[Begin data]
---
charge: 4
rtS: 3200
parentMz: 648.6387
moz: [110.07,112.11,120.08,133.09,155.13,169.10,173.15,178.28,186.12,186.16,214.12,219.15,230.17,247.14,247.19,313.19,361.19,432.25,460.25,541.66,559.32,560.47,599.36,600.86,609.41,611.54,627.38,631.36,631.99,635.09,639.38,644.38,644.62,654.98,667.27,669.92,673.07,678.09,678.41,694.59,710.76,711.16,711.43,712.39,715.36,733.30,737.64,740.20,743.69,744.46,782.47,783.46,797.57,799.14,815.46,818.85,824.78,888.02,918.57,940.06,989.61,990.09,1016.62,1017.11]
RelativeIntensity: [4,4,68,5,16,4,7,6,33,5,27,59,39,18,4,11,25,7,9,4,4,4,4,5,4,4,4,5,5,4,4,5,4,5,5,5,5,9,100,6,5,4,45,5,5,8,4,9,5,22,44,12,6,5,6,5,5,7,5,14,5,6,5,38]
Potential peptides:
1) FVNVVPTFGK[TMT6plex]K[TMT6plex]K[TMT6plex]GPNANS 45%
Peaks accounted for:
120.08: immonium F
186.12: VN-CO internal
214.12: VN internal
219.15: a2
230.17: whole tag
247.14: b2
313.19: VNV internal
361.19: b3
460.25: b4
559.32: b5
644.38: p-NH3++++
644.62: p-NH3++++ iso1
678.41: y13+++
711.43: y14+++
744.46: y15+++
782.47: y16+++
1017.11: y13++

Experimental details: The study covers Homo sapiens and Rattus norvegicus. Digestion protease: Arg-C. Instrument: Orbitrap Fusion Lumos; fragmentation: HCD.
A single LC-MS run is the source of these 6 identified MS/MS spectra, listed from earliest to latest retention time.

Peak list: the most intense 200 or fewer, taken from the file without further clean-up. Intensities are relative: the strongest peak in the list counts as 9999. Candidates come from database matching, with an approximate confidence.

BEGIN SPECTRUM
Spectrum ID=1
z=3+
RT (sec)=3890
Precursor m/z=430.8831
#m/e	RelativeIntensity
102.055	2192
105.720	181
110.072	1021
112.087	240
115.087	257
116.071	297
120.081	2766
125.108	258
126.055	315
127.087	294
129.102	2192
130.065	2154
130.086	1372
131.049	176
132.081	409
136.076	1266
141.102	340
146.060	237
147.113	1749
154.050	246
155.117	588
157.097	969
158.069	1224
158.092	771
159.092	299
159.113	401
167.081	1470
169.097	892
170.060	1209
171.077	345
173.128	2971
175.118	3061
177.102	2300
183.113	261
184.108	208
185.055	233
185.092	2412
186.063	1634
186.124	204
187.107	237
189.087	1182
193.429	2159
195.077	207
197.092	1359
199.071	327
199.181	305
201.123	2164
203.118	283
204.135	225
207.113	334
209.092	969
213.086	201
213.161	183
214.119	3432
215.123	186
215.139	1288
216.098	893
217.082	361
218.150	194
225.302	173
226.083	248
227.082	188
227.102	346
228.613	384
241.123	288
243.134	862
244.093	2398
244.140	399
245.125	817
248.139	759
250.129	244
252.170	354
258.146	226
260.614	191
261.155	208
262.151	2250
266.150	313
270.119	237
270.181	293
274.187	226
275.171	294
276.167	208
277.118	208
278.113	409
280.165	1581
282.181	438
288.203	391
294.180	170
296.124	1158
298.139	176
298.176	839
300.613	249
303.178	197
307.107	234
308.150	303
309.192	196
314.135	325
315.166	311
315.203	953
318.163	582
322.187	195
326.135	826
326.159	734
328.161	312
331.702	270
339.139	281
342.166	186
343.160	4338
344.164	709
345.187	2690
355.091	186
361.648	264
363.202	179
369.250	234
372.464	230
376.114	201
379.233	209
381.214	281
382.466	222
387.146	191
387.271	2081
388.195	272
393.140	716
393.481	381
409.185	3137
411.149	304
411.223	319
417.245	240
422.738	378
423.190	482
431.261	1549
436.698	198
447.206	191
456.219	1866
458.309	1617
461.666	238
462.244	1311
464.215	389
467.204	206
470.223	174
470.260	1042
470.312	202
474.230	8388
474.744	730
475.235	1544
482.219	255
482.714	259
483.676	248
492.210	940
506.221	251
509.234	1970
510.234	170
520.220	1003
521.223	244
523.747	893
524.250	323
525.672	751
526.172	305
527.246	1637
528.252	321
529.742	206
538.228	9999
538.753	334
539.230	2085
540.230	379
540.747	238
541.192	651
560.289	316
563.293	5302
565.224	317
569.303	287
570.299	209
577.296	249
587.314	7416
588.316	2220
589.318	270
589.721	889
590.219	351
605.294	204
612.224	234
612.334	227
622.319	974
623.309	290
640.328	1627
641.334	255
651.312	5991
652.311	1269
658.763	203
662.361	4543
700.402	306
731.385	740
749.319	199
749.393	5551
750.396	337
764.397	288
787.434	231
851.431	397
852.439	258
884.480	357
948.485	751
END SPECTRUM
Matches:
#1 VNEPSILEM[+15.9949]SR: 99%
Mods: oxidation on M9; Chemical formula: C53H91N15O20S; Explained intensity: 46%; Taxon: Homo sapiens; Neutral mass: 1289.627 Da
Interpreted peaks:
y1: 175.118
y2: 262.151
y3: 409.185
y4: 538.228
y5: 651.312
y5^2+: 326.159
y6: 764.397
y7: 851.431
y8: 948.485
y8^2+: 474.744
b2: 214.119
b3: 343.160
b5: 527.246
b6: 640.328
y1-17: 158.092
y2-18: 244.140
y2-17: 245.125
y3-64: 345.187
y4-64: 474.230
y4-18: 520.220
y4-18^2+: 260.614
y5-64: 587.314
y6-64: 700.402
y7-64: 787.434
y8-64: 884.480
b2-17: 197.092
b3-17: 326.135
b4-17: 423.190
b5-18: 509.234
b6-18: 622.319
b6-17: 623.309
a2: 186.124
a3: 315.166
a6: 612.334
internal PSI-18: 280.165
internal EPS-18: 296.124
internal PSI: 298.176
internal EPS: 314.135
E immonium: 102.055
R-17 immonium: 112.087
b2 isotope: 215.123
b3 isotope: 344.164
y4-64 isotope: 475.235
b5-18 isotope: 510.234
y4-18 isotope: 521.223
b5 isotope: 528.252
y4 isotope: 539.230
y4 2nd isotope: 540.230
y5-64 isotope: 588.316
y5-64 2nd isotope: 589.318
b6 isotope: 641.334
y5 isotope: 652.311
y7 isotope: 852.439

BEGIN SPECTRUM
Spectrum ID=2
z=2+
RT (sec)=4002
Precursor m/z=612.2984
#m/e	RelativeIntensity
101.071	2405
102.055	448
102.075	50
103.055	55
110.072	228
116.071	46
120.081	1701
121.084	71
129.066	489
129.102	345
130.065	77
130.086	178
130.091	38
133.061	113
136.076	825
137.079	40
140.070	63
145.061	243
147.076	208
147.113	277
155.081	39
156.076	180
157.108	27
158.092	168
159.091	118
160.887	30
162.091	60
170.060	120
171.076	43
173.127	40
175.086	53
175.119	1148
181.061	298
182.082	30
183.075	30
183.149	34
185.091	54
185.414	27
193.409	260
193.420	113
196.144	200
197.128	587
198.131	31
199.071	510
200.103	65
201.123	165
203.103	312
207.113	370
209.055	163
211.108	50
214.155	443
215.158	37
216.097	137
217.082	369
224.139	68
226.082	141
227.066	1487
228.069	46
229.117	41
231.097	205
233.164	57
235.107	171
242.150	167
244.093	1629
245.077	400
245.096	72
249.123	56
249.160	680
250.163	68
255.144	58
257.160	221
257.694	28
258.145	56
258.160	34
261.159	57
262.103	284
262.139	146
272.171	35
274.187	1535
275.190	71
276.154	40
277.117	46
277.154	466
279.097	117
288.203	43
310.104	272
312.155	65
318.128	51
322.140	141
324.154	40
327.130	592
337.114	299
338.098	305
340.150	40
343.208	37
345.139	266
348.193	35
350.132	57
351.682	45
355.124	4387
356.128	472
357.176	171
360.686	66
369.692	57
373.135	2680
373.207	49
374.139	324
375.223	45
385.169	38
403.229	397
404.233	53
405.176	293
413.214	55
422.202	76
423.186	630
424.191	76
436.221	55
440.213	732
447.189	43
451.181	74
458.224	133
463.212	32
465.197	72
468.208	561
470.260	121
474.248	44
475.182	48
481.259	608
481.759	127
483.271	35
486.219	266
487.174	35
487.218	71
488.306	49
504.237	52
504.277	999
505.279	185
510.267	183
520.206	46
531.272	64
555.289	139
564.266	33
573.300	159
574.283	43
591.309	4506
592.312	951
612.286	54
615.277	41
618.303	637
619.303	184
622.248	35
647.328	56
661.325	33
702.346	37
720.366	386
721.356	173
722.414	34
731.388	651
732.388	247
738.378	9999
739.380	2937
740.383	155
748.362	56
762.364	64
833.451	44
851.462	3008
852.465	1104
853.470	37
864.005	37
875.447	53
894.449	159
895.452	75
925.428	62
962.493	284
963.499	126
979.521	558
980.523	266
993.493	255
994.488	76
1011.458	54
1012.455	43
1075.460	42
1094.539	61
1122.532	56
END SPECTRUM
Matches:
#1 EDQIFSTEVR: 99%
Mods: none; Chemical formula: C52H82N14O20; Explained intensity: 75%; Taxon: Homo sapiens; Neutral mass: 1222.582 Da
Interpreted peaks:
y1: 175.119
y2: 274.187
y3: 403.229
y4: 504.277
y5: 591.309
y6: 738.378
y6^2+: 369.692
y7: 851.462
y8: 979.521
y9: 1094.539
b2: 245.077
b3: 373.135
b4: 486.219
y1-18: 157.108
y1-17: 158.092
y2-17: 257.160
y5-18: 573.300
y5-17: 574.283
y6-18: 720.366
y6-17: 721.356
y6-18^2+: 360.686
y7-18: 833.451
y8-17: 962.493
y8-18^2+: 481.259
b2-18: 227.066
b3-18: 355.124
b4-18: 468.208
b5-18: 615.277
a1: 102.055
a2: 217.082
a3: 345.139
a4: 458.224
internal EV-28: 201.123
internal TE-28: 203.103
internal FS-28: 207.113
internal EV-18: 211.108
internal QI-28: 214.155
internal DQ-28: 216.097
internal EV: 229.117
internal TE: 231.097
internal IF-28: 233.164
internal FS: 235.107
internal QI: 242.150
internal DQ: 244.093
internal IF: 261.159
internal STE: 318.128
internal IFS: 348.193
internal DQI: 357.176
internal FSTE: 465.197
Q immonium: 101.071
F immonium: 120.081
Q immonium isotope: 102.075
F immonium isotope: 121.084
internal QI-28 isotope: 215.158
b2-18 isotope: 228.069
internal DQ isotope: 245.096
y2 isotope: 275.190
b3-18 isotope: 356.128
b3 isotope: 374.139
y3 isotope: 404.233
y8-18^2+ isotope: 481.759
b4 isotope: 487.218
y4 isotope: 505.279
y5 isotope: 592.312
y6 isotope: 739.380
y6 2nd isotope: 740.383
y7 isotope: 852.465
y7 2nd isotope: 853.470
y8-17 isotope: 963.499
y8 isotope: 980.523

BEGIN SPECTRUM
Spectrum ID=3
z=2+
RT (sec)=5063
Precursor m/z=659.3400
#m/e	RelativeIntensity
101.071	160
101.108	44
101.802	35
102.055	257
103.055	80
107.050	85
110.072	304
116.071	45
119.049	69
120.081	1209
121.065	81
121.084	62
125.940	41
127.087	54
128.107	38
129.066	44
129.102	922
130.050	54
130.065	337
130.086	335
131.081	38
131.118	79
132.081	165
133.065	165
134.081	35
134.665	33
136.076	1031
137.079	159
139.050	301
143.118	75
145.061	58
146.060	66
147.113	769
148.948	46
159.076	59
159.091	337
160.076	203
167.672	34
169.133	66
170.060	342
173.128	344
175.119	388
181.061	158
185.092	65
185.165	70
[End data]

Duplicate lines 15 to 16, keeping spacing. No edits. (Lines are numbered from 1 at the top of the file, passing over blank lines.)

247.14: b2
313.19: VNV internal